● Liquidating and closing based on a strategy you created long before deciding to shut the


3. Intellectual property (IP): How smart is your business?

Your IP is one of your business’s most valuable assets, so securing your business’s IP rights is one of the best legal offensive strategies you can implement. Your IP sets your business apart from your competitors, provides revenue and grows your brand. Intellectual Property law includes: (1) patents, (2) trademarks, (3) copyrights, (4) trade secrets, (5) licensing, and (6) unfair competition. These can be complex areas of law and may require an attorney who specializes in Intellectual Property law. While some businesses attempt a do-it-yourself approach to their IP, the United States Patent and Trademark Office strongly discourages such attempts. Just because you can do it yourself does not mean you should. By working offensively with your legal counsel, you can properly protect your IP, enforce your rights against infringement, earn royalties through licensing, and earn revenue by selling your IP.

4. Contracts and agreements: Understand, agree and commit (UAC)

Drafting a contract is not something you should attempt to do on your own because you could run the risk of creating an unenforceable agreement that does not protect your interests. Importantly, the party who drafts the contract, or has the contract drafted by an attorney, has the advantage of setting out the initial terms of the agreement between the parties. Ask your legal counsel or legal team to draft your contracts and agreements when possible to ensure your interests are protected and that the contract provisions work in your favor if a contract dispute arises. If you are asked to sign a contract, always have your attorney review it before signing it. Whatever you pay an attorney to review a contract is far less than what you will pay the attorney to defend you in a breach of contract action when you discover the contract has terms you cannot keep.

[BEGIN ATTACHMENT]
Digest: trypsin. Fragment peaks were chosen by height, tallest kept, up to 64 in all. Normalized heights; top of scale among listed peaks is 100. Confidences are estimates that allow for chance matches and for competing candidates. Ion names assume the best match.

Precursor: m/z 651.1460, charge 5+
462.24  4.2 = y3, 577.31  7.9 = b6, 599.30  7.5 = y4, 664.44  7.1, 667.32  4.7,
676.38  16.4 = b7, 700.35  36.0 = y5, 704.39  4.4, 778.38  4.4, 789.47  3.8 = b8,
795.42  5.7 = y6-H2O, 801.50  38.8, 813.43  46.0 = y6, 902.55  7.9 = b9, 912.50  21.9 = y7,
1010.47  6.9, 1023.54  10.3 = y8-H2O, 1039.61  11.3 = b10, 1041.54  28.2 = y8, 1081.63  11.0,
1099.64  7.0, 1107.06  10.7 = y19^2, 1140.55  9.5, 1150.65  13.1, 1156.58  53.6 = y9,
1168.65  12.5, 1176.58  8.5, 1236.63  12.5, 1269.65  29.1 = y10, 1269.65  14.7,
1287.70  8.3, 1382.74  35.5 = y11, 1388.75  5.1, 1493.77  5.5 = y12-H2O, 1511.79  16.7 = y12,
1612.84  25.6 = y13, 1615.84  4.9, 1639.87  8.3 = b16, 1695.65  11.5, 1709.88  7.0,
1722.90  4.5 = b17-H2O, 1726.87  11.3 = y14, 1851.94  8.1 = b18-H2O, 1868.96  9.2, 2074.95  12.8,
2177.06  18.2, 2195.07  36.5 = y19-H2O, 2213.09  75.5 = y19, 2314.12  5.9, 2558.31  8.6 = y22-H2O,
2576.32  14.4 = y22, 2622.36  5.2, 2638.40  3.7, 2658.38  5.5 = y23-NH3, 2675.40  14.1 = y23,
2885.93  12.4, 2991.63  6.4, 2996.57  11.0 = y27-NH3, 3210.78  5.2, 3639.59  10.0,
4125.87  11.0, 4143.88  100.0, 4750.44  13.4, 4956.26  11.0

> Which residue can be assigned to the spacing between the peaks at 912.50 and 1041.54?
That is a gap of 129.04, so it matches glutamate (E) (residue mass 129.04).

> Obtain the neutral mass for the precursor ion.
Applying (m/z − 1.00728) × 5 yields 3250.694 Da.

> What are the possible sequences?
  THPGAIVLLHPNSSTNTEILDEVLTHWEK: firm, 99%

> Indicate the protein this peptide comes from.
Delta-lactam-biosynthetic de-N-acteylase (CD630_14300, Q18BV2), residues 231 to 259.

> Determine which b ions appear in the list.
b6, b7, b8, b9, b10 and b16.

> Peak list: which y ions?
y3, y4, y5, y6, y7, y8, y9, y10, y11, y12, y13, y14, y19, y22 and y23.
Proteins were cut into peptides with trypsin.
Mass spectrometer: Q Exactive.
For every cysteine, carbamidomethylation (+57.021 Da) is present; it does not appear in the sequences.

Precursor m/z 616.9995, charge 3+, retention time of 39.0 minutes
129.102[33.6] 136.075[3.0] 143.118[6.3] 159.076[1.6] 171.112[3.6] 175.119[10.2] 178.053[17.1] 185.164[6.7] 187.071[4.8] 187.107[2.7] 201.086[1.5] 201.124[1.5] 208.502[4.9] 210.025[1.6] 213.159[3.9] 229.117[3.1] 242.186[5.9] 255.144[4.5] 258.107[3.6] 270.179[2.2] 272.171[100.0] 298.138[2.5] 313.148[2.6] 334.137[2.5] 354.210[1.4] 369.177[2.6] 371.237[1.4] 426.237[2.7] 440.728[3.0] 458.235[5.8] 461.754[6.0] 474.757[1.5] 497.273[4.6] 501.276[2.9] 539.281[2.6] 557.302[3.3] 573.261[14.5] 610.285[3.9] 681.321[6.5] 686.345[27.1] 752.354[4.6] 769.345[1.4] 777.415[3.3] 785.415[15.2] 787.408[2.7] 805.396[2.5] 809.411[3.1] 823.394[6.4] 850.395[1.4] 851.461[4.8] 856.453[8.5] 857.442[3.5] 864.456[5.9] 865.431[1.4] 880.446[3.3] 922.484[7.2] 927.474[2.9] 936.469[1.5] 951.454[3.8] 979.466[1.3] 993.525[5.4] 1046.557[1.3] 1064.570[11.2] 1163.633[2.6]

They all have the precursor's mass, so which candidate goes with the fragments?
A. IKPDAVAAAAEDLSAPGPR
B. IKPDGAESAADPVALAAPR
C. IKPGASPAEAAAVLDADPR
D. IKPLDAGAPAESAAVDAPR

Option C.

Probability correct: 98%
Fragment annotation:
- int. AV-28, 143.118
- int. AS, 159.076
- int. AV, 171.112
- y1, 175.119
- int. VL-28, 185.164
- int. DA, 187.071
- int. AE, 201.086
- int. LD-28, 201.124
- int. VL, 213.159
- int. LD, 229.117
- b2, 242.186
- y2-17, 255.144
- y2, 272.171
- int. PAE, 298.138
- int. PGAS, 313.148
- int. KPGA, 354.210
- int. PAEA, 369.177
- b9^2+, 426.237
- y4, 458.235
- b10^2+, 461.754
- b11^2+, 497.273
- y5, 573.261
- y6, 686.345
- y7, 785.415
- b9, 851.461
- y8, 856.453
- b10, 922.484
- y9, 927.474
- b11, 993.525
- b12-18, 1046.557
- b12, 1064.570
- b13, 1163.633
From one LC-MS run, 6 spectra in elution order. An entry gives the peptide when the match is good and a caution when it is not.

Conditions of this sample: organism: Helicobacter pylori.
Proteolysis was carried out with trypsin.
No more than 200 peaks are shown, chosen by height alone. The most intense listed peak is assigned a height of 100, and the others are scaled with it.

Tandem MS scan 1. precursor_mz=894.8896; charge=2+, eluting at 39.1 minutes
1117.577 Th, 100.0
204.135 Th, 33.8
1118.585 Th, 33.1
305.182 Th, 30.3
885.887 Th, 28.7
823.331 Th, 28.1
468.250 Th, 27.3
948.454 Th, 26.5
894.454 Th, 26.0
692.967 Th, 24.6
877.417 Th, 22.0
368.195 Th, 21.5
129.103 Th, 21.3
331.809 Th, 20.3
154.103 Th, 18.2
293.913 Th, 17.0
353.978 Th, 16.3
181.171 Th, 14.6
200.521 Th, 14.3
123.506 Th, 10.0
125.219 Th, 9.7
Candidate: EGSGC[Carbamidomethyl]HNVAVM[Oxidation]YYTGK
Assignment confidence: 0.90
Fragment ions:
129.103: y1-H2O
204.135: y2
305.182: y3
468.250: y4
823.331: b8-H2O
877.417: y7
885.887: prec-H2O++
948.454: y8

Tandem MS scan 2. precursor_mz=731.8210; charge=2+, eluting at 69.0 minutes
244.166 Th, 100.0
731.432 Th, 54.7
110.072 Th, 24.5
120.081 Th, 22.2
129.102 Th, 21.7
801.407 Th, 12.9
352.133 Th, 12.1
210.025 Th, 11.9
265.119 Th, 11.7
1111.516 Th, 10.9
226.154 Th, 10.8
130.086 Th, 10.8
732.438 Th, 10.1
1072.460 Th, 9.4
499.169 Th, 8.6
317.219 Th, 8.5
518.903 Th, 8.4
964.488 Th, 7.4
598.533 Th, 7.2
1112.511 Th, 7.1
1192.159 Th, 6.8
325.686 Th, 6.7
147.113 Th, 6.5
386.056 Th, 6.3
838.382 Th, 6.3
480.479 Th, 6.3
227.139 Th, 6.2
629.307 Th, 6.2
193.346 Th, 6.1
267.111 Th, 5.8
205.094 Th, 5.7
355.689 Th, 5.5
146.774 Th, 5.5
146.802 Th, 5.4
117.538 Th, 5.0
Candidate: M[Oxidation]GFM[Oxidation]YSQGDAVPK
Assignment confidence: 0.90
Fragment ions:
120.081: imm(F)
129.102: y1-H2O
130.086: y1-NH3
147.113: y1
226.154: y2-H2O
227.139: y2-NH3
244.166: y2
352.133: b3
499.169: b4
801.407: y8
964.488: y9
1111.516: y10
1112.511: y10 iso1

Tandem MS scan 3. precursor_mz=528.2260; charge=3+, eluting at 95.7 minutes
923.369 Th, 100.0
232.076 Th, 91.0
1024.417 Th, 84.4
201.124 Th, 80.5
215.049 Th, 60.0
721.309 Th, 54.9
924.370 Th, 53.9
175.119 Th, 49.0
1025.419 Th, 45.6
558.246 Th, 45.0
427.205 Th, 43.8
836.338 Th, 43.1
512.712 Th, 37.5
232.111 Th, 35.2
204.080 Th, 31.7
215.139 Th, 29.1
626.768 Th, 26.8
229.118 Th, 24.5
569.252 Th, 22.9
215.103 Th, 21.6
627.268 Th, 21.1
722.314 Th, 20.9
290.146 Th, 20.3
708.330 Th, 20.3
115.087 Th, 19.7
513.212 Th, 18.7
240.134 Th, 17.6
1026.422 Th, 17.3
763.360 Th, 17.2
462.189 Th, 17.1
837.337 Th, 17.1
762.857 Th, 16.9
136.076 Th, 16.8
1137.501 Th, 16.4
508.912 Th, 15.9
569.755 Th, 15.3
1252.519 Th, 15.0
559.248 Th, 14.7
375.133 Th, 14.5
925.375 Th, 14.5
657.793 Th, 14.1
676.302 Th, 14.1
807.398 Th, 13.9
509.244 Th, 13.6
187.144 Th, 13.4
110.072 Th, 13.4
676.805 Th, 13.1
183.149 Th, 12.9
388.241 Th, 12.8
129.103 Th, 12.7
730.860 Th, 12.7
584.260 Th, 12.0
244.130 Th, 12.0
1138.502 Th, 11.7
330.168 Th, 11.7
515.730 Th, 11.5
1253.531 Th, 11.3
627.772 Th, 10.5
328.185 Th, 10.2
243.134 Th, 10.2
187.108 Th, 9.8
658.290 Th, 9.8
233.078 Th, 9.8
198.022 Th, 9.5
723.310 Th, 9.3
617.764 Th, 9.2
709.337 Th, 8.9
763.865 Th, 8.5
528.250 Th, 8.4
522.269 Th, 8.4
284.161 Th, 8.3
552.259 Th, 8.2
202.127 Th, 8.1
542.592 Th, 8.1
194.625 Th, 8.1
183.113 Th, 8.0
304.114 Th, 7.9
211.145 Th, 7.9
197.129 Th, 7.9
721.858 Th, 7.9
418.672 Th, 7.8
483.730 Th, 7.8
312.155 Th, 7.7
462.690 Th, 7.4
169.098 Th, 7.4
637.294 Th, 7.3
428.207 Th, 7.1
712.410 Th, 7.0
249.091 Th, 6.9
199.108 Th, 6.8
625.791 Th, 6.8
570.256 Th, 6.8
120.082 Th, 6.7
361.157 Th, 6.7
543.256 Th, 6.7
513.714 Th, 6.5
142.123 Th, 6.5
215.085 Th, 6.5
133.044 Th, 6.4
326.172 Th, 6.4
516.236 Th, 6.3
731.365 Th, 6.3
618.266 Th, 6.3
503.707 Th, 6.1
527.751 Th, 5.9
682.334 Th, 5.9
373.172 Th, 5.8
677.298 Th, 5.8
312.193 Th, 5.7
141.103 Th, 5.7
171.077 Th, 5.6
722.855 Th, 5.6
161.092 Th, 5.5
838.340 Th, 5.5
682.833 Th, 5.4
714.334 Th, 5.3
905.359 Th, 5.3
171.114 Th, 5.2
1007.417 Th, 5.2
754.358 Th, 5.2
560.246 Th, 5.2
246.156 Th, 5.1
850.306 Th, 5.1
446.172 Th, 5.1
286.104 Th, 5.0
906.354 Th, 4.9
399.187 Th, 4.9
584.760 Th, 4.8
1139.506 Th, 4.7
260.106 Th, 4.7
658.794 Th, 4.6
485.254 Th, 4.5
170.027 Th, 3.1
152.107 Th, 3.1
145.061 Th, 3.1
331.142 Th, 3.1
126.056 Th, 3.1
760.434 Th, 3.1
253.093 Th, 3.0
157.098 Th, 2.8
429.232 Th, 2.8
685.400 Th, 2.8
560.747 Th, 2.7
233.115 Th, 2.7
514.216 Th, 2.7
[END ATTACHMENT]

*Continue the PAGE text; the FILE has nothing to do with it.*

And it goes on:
5. Relationships: Involve your legal counsel in business moves sooner than later

Having a professional relationship with your legal counsel or a legal team is the best offensive strategy. Creating such a relationship may require having an attorney on retainer, but it also allows you to contact your attorney at any time to include him or her in your strategic decisions. When you seek out legal counsel in your business decisions, you will better understand how to minimize your business risks.

As a business owner, you cannot claim ignorance as a defense, so start by having a smart offensive legal strategy. If you view your legal counsel as a critical member of your business team, you will have an advantage over your competition that fail to use legal as an offensive strategy, and you will level the playing field with those competitors who also recognize the value of their legal counsel. Insure from now one you look at using your legal as a great offensive strategy for growth.